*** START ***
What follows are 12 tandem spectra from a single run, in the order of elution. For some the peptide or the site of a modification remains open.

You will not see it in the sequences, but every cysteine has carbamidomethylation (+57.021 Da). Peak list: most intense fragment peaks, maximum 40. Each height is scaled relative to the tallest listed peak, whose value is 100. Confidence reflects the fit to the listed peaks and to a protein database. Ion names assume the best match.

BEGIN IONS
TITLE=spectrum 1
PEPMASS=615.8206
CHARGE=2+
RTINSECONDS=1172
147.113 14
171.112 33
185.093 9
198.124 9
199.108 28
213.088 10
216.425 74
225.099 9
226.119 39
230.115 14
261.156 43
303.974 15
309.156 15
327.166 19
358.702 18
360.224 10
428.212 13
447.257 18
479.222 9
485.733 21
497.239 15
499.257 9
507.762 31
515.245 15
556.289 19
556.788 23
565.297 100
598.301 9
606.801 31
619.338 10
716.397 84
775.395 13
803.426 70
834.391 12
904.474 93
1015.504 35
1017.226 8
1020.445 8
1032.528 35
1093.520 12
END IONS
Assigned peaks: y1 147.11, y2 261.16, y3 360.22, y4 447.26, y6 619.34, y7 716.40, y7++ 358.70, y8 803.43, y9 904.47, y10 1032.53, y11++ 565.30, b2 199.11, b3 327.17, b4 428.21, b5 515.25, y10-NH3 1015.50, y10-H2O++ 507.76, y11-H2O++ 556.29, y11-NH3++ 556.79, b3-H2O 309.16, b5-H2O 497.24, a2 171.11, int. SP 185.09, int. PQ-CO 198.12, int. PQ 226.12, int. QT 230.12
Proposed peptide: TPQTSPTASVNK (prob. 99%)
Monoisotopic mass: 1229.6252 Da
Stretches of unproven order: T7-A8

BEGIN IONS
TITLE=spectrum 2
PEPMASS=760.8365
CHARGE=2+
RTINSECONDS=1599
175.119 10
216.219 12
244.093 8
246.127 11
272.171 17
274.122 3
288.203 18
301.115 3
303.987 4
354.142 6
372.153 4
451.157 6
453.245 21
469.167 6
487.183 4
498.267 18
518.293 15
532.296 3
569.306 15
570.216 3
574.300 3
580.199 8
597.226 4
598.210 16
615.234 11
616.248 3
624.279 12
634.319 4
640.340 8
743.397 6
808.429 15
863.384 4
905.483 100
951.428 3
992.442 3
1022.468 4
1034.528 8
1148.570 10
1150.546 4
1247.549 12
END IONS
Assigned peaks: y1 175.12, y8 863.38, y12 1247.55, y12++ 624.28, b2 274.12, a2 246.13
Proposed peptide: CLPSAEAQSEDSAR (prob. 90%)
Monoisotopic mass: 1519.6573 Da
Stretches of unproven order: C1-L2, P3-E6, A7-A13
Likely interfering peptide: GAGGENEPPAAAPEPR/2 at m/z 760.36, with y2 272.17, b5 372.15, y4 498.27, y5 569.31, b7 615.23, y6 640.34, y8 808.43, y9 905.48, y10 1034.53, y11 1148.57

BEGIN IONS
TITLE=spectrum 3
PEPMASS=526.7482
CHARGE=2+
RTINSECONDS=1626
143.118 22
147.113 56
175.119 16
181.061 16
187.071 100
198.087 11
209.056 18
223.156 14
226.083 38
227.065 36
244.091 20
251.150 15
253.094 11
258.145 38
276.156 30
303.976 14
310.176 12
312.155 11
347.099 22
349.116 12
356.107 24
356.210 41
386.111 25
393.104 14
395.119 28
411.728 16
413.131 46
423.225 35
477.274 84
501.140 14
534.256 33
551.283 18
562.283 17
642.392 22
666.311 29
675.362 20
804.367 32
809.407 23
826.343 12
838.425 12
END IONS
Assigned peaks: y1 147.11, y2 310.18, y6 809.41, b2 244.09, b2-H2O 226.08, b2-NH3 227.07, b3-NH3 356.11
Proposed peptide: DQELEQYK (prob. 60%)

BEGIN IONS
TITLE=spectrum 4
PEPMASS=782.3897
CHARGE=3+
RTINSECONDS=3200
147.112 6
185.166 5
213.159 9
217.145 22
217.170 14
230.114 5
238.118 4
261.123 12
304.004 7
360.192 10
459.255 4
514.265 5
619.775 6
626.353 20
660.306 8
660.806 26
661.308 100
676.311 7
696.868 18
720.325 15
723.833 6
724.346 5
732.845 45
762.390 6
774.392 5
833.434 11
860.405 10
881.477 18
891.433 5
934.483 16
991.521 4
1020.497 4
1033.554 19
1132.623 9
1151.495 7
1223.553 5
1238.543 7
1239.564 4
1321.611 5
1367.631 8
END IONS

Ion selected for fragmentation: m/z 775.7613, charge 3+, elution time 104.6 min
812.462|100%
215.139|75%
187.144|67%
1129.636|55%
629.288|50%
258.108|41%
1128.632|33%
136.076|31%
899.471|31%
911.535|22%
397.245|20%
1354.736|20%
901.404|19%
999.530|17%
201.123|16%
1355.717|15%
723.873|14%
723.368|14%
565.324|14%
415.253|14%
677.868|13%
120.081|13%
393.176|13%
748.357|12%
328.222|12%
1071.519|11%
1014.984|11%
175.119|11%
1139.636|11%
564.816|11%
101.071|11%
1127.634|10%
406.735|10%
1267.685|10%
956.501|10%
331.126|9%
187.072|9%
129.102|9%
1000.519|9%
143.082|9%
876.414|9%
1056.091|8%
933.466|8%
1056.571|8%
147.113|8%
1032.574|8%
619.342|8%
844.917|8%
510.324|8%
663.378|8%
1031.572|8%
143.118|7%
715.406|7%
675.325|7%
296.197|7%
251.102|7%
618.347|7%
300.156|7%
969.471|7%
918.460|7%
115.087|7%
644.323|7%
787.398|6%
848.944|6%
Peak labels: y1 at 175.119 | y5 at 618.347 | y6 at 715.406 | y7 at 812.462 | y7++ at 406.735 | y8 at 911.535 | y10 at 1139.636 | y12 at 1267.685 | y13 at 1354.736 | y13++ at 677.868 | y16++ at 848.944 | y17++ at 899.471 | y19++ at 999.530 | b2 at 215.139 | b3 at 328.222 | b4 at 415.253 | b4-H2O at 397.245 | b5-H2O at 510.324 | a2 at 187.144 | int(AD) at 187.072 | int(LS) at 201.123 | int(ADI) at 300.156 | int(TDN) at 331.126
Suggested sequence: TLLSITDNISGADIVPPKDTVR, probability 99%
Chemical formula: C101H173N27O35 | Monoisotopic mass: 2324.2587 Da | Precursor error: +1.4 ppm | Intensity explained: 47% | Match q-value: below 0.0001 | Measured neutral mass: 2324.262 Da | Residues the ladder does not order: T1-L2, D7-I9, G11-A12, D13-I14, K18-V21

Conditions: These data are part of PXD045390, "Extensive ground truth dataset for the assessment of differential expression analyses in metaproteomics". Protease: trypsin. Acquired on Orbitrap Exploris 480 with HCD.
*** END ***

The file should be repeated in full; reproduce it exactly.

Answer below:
What follows are 12 tandem spectra from a single run, in the order of elution. For some the peptide or the site of a modification remains open.

You will not see it in the sequences, but every cysteine has carbamidomethylation (+57.021 Da). Peak list: most intense fragment peaks, maximum 40. Each height is scaled relative to the tallest listed peak, whose value is 100. Confidence reflects the fit to the listed peaks and to a protein database. Ion names assume the best match.

BEGIN IONS
TITLE=spectrum 1
PEPMASS=615.8206
CHARGE=2+
RTINSECONDS=1172
147.113 14
171.112 33
185.093 9
198.124 9
199.108 28
213.088 10
216.425 74
225.099 9
226.119 39
230.115 14
261.156 43
303.974 15
309.156 15
327.166 19
358.702 18
360.224 10
428.212 13
447.257 18
479.222 9
485.733 21
497.239 15
499.257 9
507.762 31
515.245 15
556.289 19
556.788 23
565.297 100
598.301 9
606.801 31
619.338 10
716.397 84
775.395 13
803.426 70
834.391 12
904.474 93
1015.504 35
1017.226 8
1020.445 8
1032.528 35
1093.520 12
END IONS
Assigned peaks: y1 147.11, y2 261.16, y3 360.22, y4 447.26, y6 619.34, y7 716.40, y7++ 358.70, y8 803.43, y9 904.47, y10 1032.53, y11++ 565.30, b2 199.11, b3 327.17, b4 428.21, b5 515.25, y10-NH3 1015.50, y10-H2O++ 507.76, y11-H2O++ 556.29, y11-NH3++ 556.79, b3-H2O 309.16, b5-H2O 497.24, a2 171.11, int. SP 185.09, int. PQ-CO 198.12, int. PQ 226.12, int. QT 230.12
Proposed peptide: TPQTSPTASVNK (prob. 99%)
Monoisotopic mass: 1229.6252 Da
Stretches of unproven order: T7-A8

BEGIN IONS
TITLE=spectrum 2
PEPMASS=760.8365
CHARGE=2+
RTINSECONDS=1599
175.119 10
216.219 12
244.093 8
246.127 11
272.171 17
274.122 3
288.203 18
301.115 3
303.987 4
354.142 6
372.153 4
451.157 6
453.245 21
469.167 6
487.183 4
498.267 18
518.293 15
532.296 3
569.306 15
570.216 3
574.300 3
580.199 8
597.226 4
598.210 16
615.234 11
616.248 3
624.279 12
634.319 4
640.340 8
743.397 6
808.429 15
863.384 4
905.483 100
951.428 3
992.442 3
1022.468 4
1034.528 8
1148.570 10
1150.546 4
1247.549 12
END IONS
Assigned peaks: y1 175.12, y8 863.38, y12 1247.55, y12++ 624.28, b2 274.12, a2 246.13
Proposed peptide: CLPSAEAQSEDSAR (prob. 90%)
Monoisotopic mass: 1519.6573 Da
Stretches of unproven order: C1-L2, P3-E6, A7-A13
Likely interfering peptide: GAGGENEPPAAAPEPR/2 at m/z 760.36, with y2 272.17, b5 372.15, y4 498.27, y5 569.31, b7 615.23, y6 640.34, y8 808.43, y9 905.48, y10 1034.53, y11 1148.57

BEGIN IONS
TITLE=spectrum 3
PEPMASS=526.7482
CHARGE=2+
RTINSECONDS=1626
143.118 22
147.113 56
175.119 16
181.061 16
187.071 100
198.087 11
209.056 18
223.156 14
226.083 38
227.065 36
244.091 20
251.150 15
253.094 11
258.145 38
276.156 30
303.976 14
310.176 12
312.155 11
347.099 22
349.116 12
356.107 24
356.210 41
386.111 25
393.104 14
395.119 28
411.728 16
413.131 46
423.225 35
477.274 84
501.140 14
534.256 33
551.283 18
562.283 17
642.392 22
666.311 29
675.362 20
804.367 32
809.407 23
826.343 12
838.425 12
END IONS
Assigned peaks: y1 147.11, y2 310.18, y6 809.41, b2 244.09, b2-H2O 226.08, b2-NH3 227.07, b3-NH3 356.11
Proposed peptide: DQELEQYK (prob. 60%)

BEGIN IONS
TITLE=spectrum 4
PEPMASS=782.3897
CHARGE=3+
RTINSECONDS=3200
147.112 6
185.166 5
213.159 9
217.145 22
217.170 14
230.114 5
238.118 4
261.123 12
304.004 7
360.192 10
459.255 4
514.265 5
619.775 6
626.353 20
660.306 8
660.806 26
661.308 100
676.311 7
696.868 18
720.325 15
723.833 6
724.346 5
732.845 45
762.390 6
774.392 5
833.434 11
860.405 10
881.477 18
891.433 5
934.483 16
991.521 4
1020.497 4
1033.554 19
1132.623 9
1151.495 7
1223.553 5
1238.543 7
1239.564 4
1321.611 5
1367.631 8
END IONS

Ion selected for fragmentation: m/z 775.7613, charge 3+, elution time 104.6 min
812.462|100%
215.139|75%
187.144|67%
1129.636|55%
629.288|50%
258.108|41%
1128.632|33%
136.076|31%
899.471|31%
911.535|22%
397.245|20%
1354.736|20%
901.404|19%
999.530|17%
201.123|16%
1355.717|15%
723.873|14%
723.368|14%
565.324|14%
415.253|14%
677.868|13%
120.081|13%
393.176|13%
748.357|12%
328.222|12%
1071.519|11%
1014.984|11%
175.119|11%
1139.636|11%
564.816|11%
101.071|11%
1127.634|10%
406.735|10%
1267.685|10%
956.501|10%
331.126|9%
187.072|9%
129.102|9%
1000.519|9%
143.082|9%
876.414|9%
1056.091|8%
933.466|8%
1056.571|8%
147.113|8%
1032.574|8%
619.342|8%
844.917|8%
510.324|8%
663.378|8%
1031.572|8%
143.118|7%
715.406|7%
675.325|7%
296.197|7%
251.102|7%
618.347|7%
300.156|7%
969.471|7%
918.460|7%
115.087|7%
644.323|7%
787.398|6%
848.944|6%
Peak labels: y1 at 175.119 | y5 at 618.347 | y6 at 715.406 | y7 at 812.462 | y7++ at 406.735 | y8 at 911.535 | y10 at 1139.636 | y12 at 1267.685 | y13 at 1354.736 | y13++ at 677.868 | y16++ at 848.944 | y17++ at 899.471 | y19++ at 999.530 | b2 at 215.139 | b3 at 328.222 | b4 at 415.253 | b4-H2O at 397.245 | b5-H2O at 510.324 | a2 at 187.144 | int(AD) at 187.072 | int(LS) at 201.123 | int(ADI) at 300.156 | int(TDN) at 331.126
Suggested sequence: TLLSITDNISGADIVPPKDTVR, probability 99%
Chemical formula: C101H173N27O35 | Monoisotopic mass: 2324.2587 Da | Precursor error: +1.4 ppm | Intensity explained: 47% | Match q-value: below 0.0001 | Measured neutral mass: 2324.262 Da | Residues the ladder does not order: T1-L2, D7-I9, G11-A12, D13-I14, K18-V21

Conditions: These data are part of PXD045390, "Extensive ground truth dataset for the assessment of differential expression analyses in metaproteomics". Protease: trypsin. Acquired on Orbitrap Exploris 480 with HCD.